According to the National Health Institute, less than 50% of those with glaucoma are aware of their disease. So how do you treat someone for a disease they don’t know they have? You bring the clinic to the people.
That is the idea behind the Penn Sight Savers program. Perelman School of Medicine students and Scheie Eye Institute ophthalmologists hold screenings at Penn basketball games and other community events to check for glaucoma. The screening process is quick and painless. After evaluating vision, optic nerve and eye pressure, the doctors advise those with abnormal symptoms to go in for a more thorough examination. The whole screening process takes about 10 minutes.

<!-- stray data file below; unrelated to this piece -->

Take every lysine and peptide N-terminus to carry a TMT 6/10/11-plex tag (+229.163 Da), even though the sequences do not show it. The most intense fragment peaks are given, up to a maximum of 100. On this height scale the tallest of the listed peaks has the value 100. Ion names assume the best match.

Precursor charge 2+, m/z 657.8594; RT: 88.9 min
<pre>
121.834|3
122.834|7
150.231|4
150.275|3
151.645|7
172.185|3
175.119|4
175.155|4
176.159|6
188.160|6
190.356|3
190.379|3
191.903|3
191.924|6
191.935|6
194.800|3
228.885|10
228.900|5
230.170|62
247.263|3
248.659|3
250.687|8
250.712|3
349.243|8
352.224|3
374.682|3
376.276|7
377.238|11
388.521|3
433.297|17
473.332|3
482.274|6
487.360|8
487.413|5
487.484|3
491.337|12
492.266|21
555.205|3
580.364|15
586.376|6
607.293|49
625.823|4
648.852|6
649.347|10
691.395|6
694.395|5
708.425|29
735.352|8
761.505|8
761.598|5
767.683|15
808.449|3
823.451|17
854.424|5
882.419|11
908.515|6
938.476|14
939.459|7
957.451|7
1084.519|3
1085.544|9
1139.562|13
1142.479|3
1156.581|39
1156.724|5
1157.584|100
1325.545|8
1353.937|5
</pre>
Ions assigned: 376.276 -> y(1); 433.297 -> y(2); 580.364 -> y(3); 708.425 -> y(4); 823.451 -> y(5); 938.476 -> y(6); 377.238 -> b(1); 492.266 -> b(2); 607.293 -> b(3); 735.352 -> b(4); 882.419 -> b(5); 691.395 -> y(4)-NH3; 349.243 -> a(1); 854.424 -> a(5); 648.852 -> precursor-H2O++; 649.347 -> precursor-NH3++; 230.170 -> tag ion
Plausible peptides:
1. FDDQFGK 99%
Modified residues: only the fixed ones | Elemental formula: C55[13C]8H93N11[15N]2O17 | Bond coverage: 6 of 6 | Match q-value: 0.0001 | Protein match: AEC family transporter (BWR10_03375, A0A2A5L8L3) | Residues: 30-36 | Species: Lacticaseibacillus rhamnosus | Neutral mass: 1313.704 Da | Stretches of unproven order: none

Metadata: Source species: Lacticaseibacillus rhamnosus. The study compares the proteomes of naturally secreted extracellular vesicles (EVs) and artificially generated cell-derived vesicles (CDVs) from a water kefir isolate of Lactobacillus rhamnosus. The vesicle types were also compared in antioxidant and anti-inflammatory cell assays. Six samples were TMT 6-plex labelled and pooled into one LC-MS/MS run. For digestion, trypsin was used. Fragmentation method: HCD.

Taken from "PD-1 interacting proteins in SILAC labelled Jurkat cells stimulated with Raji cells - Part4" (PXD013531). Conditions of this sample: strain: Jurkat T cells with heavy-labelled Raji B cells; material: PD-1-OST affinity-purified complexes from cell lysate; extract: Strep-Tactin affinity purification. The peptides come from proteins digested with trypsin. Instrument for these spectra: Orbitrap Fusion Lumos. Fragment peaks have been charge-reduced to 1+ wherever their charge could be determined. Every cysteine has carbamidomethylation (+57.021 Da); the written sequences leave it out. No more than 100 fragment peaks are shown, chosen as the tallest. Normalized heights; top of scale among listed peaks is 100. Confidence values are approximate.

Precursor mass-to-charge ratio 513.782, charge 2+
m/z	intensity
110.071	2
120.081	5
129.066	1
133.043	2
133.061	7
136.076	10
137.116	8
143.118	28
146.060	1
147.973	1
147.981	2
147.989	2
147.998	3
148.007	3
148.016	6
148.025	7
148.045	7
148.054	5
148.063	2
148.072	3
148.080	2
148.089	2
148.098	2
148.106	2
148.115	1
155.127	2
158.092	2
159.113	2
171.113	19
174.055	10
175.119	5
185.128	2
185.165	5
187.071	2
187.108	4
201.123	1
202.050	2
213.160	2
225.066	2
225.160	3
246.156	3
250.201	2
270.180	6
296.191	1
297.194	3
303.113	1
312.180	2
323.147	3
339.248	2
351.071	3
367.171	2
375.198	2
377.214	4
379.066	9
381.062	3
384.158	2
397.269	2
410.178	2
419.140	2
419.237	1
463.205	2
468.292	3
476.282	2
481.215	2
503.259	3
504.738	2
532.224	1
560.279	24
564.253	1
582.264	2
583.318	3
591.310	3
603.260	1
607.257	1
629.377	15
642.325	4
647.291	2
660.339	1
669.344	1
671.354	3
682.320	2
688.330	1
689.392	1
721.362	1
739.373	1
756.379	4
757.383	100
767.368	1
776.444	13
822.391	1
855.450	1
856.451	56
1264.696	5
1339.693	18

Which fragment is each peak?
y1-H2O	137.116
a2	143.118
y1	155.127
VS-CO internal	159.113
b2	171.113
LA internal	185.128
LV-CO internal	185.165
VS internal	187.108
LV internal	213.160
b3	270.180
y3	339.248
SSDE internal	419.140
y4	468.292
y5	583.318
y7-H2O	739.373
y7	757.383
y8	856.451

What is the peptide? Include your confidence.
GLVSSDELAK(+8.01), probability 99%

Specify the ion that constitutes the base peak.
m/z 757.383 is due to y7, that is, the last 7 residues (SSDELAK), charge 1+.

“The goal of screening is not to diagnose someone with glaucoma,” said Dr. Prithvi Sankar, an Associate Professor of Clinical Ophthalmology. “The purpose of every screening, whether it’s a diabetic screening or a screening for eye disease, is to find those atrisk and help them take action.”
Screenings also help raise community awareness of glaucoma. The program, which is funded by a grantfrom the Friends of the Congressional Glaucoma Caucus Foundation, benefits the medical students as well as those they examine.